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|Zhu Chenhao, Prince of Ning|
|Reign||1499 - 1519|
|Spouse||Consort Lou, daughter of Lou Liang (娄谅); personal name [clarify] to be Lou Suzhen (娄素珍)|
|Father||Zhu Jinjun (朱覲鈞)|
|Died||13 January 1521|
Zhu Chenhao (朱宸濠) (died 1521) or Prince of Ning (宁王) (ruled 1499–1521) was a member of Ming Dynasty's Royal Family. He was the 5th generation descendant of Zhu Quan, the seventeenth son of Hongwu Emperor. He attempted to usurp the throne and was the leader of the Prince of Ning rebellion.
Zhu Chenhao was not a military man, but had literary talents and was a pleasure seeker. However, he was cunning and ambitious like almost all other princes, aiming to become Emperor. Zhu Chenhao succeeded to the title "Prince Of Ning" in 1499 from his father, Zhu Jinjun in Hongzhi's era. The title was hereditary, from their ancestor Zhu Quan, the first Prince Of Ning. Zhu Chenhao lived in Jiangxi province, far away from the Ming capital.
Zhu Chenhao had long intended to rebel, but he did not have an army or even bodyguards. This situation started with his ancestor Zhu Quan. At that time, when the Yongle Emperor acceded to the throne he relocated Zhu Quan (1st Prince Of Ning) to Beijing. Then, to prevent Zhu Quan's treason, his army and bodyguards were withdrawn and never restored until Zhu Chenhao's reign.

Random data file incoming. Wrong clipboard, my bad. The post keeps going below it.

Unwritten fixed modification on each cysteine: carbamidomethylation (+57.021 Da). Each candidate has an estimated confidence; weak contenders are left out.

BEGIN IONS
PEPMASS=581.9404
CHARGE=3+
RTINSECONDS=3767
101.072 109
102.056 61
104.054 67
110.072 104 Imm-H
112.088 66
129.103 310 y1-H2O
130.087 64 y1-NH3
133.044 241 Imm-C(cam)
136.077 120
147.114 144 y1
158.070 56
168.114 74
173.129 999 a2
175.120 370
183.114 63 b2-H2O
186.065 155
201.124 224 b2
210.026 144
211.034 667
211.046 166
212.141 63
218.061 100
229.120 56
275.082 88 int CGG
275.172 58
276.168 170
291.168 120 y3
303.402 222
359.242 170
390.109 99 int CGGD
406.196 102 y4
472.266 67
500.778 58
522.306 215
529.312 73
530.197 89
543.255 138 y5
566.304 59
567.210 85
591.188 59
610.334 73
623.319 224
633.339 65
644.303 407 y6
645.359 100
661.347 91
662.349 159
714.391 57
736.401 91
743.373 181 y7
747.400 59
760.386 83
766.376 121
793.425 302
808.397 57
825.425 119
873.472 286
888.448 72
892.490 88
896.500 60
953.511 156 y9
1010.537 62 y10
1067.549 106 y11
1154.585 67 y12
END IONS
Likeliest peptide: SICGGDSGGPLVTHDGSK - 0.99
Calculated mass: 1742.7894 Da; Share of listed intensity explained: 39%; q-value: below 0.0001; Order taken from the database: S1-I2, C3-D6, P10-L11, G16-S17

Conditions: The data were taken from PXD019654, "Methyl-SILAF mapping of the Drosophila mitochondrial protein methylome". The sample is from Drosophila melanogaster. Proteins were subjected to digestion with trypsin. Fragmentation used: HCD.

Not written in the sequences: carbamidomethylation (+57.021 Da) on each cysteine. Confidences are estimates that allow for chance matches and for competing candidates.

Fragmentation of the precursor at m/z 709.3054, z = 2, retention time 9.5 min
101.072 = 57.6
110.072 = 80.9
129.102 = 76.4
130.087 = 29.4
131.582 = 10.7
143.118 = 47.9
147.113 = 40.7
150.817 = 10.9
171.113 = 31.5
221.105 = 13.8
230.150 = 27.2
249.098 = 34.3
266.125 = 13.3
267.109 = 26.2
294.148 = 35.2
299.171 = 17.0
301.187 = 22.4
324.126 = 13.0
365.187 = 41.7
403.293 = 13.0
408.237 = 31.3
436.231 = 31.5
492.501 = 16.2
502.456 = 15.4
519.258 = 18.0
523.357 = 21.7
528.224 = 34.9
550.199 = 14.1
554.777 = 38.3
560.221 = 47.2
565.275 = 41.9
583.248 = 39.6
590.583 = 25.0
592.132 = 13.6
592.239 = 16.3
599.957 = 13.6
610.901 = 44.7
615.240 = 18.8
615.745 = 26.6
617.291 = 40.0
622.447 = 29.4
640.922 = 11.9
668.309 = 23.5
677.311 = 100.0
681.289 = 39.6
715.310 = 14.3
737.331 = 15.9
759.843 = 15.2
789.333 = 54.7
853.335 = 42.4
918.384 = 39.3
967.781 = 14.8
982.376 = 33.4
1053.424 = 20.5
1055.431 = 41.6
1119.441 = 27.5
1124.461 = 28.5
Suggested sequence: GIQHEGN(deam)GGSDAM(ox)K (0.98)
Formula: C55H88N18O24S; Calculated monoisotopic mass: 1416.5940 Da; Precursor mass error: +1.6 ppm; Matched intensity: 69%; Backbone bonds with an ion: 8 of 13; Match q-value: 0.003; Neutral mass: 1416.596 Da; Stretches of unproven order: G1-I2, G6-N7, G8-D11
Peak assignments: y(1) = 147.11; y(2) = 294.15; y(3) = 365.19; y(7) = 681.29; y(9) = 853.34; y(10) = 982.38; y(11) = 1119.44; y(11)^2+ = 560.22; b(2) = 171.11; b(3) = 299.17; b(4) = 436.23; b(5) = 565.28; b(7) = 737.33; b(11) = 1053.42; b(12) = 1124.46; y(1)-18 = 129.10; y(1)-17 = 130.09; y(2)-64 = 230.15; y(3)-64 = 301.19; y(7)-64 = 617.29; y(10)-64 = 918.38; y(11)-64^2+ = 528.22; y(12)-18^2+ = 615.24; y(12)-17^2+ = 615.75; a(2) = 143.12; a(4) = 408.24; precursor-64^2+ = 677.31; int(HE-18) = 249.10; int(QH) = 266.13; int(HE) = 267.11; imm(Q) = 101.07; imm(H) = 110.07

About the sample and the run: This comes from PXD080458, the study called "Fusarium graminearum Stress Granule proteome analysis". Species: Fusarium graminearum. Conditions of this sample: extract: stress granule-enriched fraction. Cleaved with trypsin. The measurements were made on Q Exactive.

Rise to power
In the summer of 1507, in Zhengde Emperor's era, Zhu Chenhao sent a eunuch to Beijing with an enormous bribe for Liu Jin. The prince wanted Liu Jin to restore his princely bodyguards and its revenues in return for the bribe. Although the Ministry Of War objected, the princely bodyguard was restored but it was withdrawn again in September 1510, the day before Liu Jin was executed. Zhu Chenhao was undaunted. He tried again to restore his army in 1514 through the Ministry Of War, Lu Wan. Several years before, Lu Wan was an officer in Jiangxi and supporter to the prince. Lu Wan agreed to do it, but Grand Secretary Fei Hong refused to sign the draft; in other words he did not approve the request since he knew what the prince would do. However, the prince had plotted with some imperial officials such as Qian Ning, Cang Sien, several eunuchs and some of Emperor Zhengde's personal staff to cheat Fei Hong. The plot was a success, Fei Hong was befooled and the Imperial decree was issued, the prince bodyguards being restored.
In June 1514, the prince requested seals to give him authority to control the military army in his region. He also recruited hundreds of bandits to become his henchmen. In August 1514, Zhu Chenhao requested authority to punish guilty Imperial Clansmen. With recommendation from Lu Wan, Zhengde Emperor agreed. By this time, the Prince Of Ning referred to himself as ruler, his bodyguards as Imperial attendants and his order as imperial edicts. He also order local officials to wear formal court robes when attending to him. Jiangxi Governor, speaking on behalf of his subordinates, said that it would be improper and refused to do it.